In that time, I really haven’t had any major problem with the vehicle either mechanically, in the interior or on the exterior of the car. It gets serviced once or twice a year, I put fuel in it and it just goes. On the mileage front, in my mix of highway and city driving to and from work, I get approximately 500km from a tank of fuel and over 550km if its strictly on the highway.
I’ll miss the Telstar, it has been a great little car and served myself and Claire really well over the years. Now I just need to find an adequate replacement and hope that I have a hassle free existence with it as the Telstar has provided.
Not so long ago, Hugo realised that he could climb onto the coffee table.
Initially, he was just laying on it with his chest, which followed by him trying to lift a knee onto it in a climbing action.
Claire & I jumped on that behaviour as soon as he started it, however it hasn’t stopped it completely and Hugo will test the water again every so often.
While Claire & I were at the other end of the house recently, we returned to the kitchen to see Hugo laying or more precisely, lounging on top of the coffee table watching one of his favourite TV shows.
Hugo doesn’t watch a great deal of TV, however there are a few shows that he absolutely adores. I’m not sure what it is about any one given show at a time that captures his attention, but he clearly goes through phrases.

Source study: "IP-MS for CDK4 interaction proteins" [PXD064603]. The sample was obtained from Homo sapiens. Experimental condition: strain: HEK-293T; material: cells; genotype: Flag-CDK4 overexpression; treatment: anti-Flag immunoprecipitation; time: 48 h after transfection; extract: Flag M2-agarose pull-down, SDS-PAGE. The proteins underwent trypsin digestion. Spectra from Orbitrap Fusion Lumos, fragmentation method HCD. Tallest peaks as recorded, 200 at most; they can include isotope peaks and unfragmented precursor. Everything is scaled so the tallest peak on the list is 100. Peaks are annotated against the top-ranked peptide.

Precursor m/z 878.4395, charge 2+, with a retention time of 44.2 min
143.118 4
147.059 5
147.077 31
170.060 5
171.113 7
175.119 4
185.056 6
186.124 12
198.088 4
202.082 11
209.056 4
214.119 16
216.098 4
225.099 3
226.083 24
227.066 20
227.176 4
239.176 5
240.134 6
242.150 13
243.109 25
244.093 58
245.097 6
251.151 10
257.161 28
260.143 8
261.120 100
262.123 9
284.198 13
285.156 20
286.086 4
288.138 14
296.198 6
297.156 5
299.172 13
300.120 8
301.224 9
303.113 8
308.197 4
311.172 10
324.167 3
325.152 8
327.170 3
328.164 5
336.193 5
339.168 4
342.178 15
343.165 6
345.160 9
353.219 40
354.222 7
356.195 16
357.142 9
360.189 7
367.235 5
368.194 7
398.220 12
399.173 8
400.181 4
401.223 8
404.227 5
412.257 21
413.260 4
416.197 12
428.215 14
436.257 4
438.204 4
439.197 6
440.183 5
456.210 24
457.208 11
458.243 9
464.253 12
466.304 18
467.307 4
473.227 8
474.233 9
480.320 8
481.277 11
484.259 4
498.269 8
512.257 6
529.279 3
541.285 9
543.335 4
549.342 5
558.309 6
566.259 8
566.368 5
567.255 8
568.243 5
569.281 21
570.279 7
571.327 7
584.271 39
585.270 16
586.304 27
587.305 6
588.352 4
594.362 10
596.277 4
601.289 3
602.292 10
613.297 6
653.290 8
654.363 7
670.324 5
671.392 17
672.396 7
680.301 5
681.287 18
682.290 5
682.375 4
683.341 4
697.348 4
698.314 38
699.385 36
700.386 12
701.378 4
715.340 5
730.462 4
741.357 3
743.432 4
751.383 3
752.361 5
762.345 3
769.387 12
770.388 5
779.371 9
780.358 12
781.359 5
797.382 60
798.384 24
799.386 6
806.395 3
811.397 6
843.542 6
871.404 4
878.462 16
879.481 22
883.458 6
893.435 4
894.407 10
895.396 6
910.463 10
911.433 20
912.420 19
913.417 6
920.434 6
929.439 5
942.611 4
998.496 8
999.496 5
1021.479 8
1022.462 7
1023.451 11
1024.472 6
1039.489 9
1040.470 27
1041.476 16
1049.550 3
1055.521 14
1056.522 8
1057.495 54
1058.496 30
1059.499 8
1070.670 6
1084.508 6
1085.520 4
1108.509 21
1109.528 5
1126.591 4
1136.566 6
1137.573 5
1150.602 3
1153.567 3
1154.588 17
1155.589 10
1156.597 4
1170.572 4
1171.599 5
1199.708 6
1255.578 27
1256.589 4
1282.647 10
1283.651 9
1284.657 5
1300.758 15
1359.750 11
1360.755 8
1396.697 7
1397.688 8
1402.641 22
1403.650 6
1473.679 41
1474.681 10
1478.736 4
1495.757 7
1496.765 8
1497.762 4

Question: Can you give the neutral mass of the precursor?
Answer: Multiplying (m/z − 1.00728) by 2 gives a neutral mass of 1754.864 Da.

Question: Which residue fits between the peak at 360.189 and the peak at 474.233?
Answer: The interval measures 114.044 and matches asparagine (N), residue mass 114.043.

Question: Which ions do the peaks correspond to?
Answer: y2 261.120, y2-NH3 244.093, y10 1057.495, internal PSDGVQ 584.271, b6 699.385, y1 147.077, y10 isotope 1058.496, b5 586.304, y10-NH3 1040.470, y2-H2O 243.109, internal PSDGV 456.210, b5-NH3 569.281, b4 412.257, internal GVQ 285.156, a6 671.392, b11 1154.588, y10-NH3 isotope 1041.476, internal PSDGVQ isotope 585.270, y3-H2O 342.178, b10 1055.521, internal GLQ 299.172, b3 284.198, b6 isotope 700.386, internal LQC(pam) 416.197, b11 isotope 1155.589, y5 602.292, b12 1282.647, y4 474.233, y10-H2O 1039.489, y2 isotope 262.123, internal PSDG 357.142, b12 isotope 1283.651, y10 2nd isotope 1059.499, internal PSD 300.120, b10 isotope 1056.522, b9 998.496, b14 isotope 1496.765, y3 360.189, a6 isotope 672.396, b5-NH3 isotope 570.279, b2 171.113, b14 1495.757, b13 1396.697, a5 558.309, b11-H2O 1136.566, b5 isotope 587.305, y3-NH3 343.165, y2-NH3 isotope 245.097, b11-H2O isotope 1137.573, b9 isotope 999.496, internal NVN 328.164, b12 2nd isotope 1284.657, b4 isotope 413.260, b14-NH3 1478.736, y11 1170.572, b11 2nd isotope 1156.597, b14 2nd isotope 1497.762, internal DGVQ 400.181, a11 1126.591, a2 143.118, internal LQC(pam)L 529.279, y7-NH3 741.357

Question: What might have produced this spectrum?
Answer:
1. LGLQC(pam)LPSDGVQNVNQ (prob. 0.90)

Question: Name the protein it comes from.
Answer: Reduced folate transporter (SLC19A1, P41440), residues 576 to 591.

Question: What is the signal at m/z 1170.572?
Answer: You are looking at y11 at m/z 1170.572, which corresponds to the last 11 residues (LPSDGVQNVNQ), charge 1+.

The flavour of the month at the moment are:
- Dirt Girl World
- Roary The Racing Car
- Captain Mack
This evening I was lucky enough to have dinner at a small, quirky Surfers Paradise restaurant named Bumbles Cafe. It is located on River Drive at Budds Beach and has a great outlook over the famous Gold Coast canals with their luxurious mega mansions and super sized cruiser style boats. The site was originally a convenience store and in January 2000 was converted into a small cafe with a handful of tables and a bench seat. Over the years, that has grown to now seat sixty inside spread across a split level floor and four general dining spaces, coupled with alfresco dining for forty.
By the look of it, Bumbles take a lot of pride in their menu and keeping it seasonal and fresh. We were eating from the menu of the month, which had three courses with 4-6 dishes in each section. I chose a lemon risotto with Morten Bay bugs for an entre, snapper on a bed of beans and a sticky date putting for dessert. All of the meals I had for dinner were excellent, well cooked and flavoursome. With so many other delicious options on this months menu alone, I can see why people return to Bumbles restaurant for dinner.
I’ve known about Bumbles as a cafe from 2004 when I first moved to the Gold Coast as it is walking distance from one of our offices, however didn’t realise that they had such an excellent dinner service as well. I would absolutely love to go back and sample some of the other items on the menu at some point, which will no doubt be different but equally as scrumptious.